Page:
A £69m package of domestic measures to tackle pollution and promote cleaner, greener vehicles and fuels was announced today, November 20, 2000 at the International Climate Change Conference in The Hague.
John Prescott, the UK Deputy Prime Minister, said that over the next three years, the UK Government will more than double its annual expenditure on encouraging the use and development of greener cars, which can cut pollution and greenhouse gas emissions as well as cut the cost of motoring.
This increased funding forms part of a broader Government response to the final report of the Cleaner Vehicles Task Force.
The Task Force was set up by the Government in 1997 to encourage the development, manufacture and purchase of cleaner, more fuel-efficient, quieter and less resource intensive vehicles.
The extra investment for 2001-2004 includes £30m for the ongoing Powershift programme to promote cleaner fuel vehicles delivering air quality benefits. This will support the purchase of around 35,000 vehicles including gas and electric vehicles.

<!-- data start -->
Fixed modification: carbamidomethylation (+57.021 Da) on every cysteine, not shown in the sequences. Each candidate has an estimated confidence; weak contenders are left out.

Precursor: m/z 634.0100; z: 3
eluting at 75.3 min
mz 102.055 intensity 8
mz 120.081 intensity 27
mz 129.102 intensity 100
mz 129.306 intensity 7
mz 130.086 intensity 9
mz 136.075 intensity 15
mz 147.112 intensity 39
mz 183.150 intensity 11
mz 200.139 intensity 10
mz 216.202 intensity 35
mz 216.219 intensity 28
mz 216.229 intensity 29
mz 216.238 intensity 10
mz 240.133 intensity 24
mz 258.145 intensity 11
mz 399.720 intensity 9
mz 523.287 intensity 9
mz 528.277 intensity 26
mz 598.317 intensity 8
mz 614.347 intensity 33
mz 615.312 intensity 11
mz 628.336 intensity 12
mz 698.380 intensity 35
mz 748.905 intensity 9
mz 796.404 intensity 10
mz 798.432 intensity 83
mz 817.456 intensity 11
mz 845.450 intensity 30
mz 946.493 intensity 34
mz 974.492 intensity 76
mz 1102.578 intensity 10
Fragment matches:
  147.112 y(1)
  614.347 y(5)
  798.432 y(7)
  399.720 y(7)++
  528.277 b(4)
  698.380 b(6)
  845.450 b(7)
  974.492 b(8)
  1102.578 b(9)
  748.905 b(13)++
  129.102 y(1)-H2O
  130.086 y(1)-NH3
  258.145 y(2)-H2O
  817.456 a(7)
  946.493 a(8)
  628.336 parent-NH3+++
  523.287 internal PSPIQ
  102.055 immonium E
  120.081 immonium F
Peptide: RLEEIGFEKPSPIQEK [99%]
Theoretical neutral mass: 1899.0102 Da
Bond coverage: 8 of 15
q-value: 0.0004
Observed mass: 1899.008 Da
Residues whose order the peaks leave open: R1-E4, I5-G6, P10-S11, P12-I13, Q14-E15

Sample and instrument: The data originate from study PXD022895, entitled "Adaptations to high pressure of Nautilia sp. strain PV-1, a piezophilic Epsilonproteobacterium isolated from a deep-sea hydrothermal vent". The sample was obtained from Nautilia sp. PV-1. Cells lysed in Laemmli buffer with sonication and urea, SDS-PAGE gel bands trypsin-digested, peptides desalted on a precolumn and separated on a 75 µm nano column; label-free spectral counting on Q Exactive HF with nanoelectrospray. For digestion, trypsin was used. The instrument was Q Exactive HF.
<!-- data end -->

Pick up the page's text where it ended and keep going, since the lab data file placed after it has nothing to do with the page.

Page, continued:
£30m has been earmarked to expand the Cleaner Vehicles Programme to help local authorities meet air quality objectives; and £9m will be made available to support the introduction of technologies such as fuel cell and hybrid vehicles.
In 1998, the Deputy Prime Minister sponsored the launch of the Alternative Traffic in Towns (ALTER) Project at Chester as part of the UK Presidency of the European Council. In February 2001 City and Company leaders will convene at a global launch in Rome.
120 local authorities and half the capitals of Europe are committed through this project to clean renewal of their transport and the introduction of urban clean zones. The project now is moving to cities’ joint buying of clean vehicles, with co-operation from many companies.
‘The package I am announcing today confirms the commitment in our ten-year transport plan to accelerate the take-up of cleaner fuels and cleaner, more fuel-efficient vehicles,’ said Prescott. ‘It demonstrates the Government’s commitment to tackling the impact of vehicles on air quality and climate change by promoting the best available clean fuels and technologies.’